Magasin des Modes, 3e Cahier, Plate II

December 10, 1786
To be precise, it is not the leading fashion that we show in this Plate: it is not even fashionable, since frock coats must be of puce, black, or London chimney-soot colored wool, but it is a dress which could become fashionable for the reasons that we gave in the sixteenth and twentieth Books of the first Year. We have discussed, in this Book, how a fashion is born: this one could be born in the same manner. The young man who appeared in this outfit has been fixed, and applauded by many women; he has been complimented on his taste by many young people, and it is a certainty that his outfit will be adopted. When he would not be it, one would not have the right to seriously reproach us for having proposed it, being in the order of possibilities that he be it. We would have to respond to those who would mark the mood, that we have been prevented in this attempt by the Author of Fashionable Magazine, or Magasin des Modes Anglaises, which does not make difficulty of taking such a coat from the wardrobe of the Prince of Galles, or such a gown from that of a Princess, sister of this Prince; of drawing them without putting them on the body of a man or woman, one of the very essential vices of their Work! and of giving them to their Subscribers, as fashionable dress. If we have committed a fault, let us be pardoned, for the care that we take in our apologies.

The young Man wore, as he wears here and without a doubt will wear for a long time yet, a dark green satin frock coat, lined with a lighter satin, flesh color. This frock is cut at the bottom; it has revers, and these revers, falling to the sides on the chest, allow the flesh lining to be seen. The collar is of satin matching the lining. The very large round buttons are of mother-of-pearl.

Under this coat, breeches also of flesh colored satin, with a wide fall, slit on the sides to the middle of the thigh, buttoned with seven self-fabric buttons, and fastened with rectangular silver buckles at the garters.

On the body, under the coat, a gilet of satin, with wide green stripes down and across, forming very large squares.

Our former Petit Maîtres can remember that less than fifteen years ago, this type of dress, apart from the gilet, which was a vest with plain flesh colored satin revers, was the dominant mode. So, the former fashion could be brought back. This return would not be a marvel.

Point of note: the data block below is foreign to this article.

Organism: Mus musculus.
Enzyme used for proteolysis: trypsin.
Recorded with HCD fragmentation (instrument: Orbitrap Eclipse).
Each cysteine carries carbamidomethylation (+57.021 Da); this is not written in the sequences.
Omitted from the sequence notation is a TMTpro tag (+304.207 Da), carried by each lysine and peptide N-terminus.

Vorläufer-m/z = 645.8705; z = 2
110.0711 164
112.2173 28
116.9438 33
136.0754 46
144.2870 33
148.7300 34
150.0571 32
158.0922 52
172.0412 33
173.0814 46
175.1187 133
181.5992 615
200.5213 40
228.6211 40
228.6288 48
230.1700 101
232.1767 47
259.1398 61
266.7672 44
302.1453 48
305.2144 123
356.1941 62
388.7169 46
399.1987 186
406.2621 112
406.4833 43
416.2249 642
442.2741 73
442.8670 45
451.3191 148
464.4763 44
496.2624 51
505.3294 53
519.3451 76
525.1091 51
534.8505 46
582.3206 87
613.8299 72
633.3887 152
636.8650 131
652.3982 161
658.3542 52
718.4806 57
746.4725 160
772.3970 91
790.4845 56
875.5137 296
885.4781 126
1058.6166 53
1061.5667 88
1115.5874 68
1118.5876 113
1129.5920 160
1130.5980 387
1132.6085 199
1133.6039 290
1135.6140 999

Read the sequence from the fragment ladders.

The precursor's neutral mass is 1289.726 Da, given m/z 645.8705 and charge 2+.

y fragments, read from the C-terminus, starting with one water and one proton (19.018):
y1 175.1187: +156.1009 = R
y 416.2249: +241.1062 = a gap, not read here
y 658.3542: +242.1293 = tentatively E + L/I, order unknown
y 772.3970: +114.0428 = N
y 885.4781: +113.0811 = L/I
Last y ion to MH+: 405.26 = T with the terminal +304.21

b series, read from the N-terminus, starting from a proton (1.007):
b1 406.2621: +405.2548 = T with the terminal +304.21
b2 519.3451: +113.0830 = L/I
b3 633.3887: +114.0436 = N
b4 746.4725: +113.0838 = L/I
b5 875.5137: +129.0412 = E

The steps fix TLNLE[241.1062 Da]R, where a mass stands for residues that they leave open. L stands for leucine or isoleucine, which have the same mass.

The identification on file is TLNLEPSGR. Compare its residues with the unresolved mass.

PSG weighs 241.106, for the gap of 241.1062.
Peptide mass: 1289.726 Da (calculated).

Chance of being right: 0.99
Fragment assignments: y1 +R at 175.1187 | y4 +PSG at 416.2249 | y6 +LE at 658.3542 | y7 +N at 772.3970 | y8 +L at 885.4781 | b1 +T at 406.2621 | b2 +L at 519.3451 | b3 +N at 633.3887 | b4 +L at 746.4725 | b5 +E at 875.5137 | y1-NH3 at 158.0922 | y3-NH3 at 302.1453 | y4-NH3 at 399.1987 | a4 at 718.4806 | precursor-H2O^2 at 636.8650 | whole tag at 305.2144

White silk stockings were also worn, as the young man wears today.

He wears very wide square silver buckles on his shoes. In his watch pockets, two watches, one of which hangs from a simple cord with a large key-seal, and the other of which hangs from a gold chain, trimmed with charms; and he holds in his hand a hat à la Jockei; where formerly only shoes with little round buckles were worn, one watch, and a tricorn hat. This is all the noticeable difference between the two periods.

The young Man is frizzed in a long, square grecque: the same hairstyle was worn in the earlier period, fifteen years ago. On each side he has four large curls, of which one is on top and three are below: in the earlier period, fifteen or sixteen little, separate ones were worn. His hair in the back is braided à la Panurge, or taken in a long, thin queue: in the earlier period, it was in loose braids, or tied in a large cadogan, or, most often, held in a large bag of black taffeta.

His neck is wrapped with a large cravat, which, after going around three times, forms a little knot in the front with the ends: in the earlier period, the neck was wrapped with only a little, thin collar that was tightened to make the face purple. One wants to blame our Petits-Maîtres for appearing to have cold moods, that they try to hide with their full cravats. Was it better before, looking strangled? Without a doubt, the best thing would be between these two extremes, because in all things it is a goal where one must come, and it may never need to pass; but if of two defects the reasonable man must adopt the least bad, it looks wiser to choose the full cravats, which at least allow the neck freedom, softness, and sweet flexibility.

The young Man wears a shirt on his body, whose jabot and ruffles are of batiste, with flat hems, plain, and he wears on his hand a jet, trimmed with a silk and gold cord: in the earlier period, chemises trimmed the same were worn, and jets trimmed with gold and silk cords.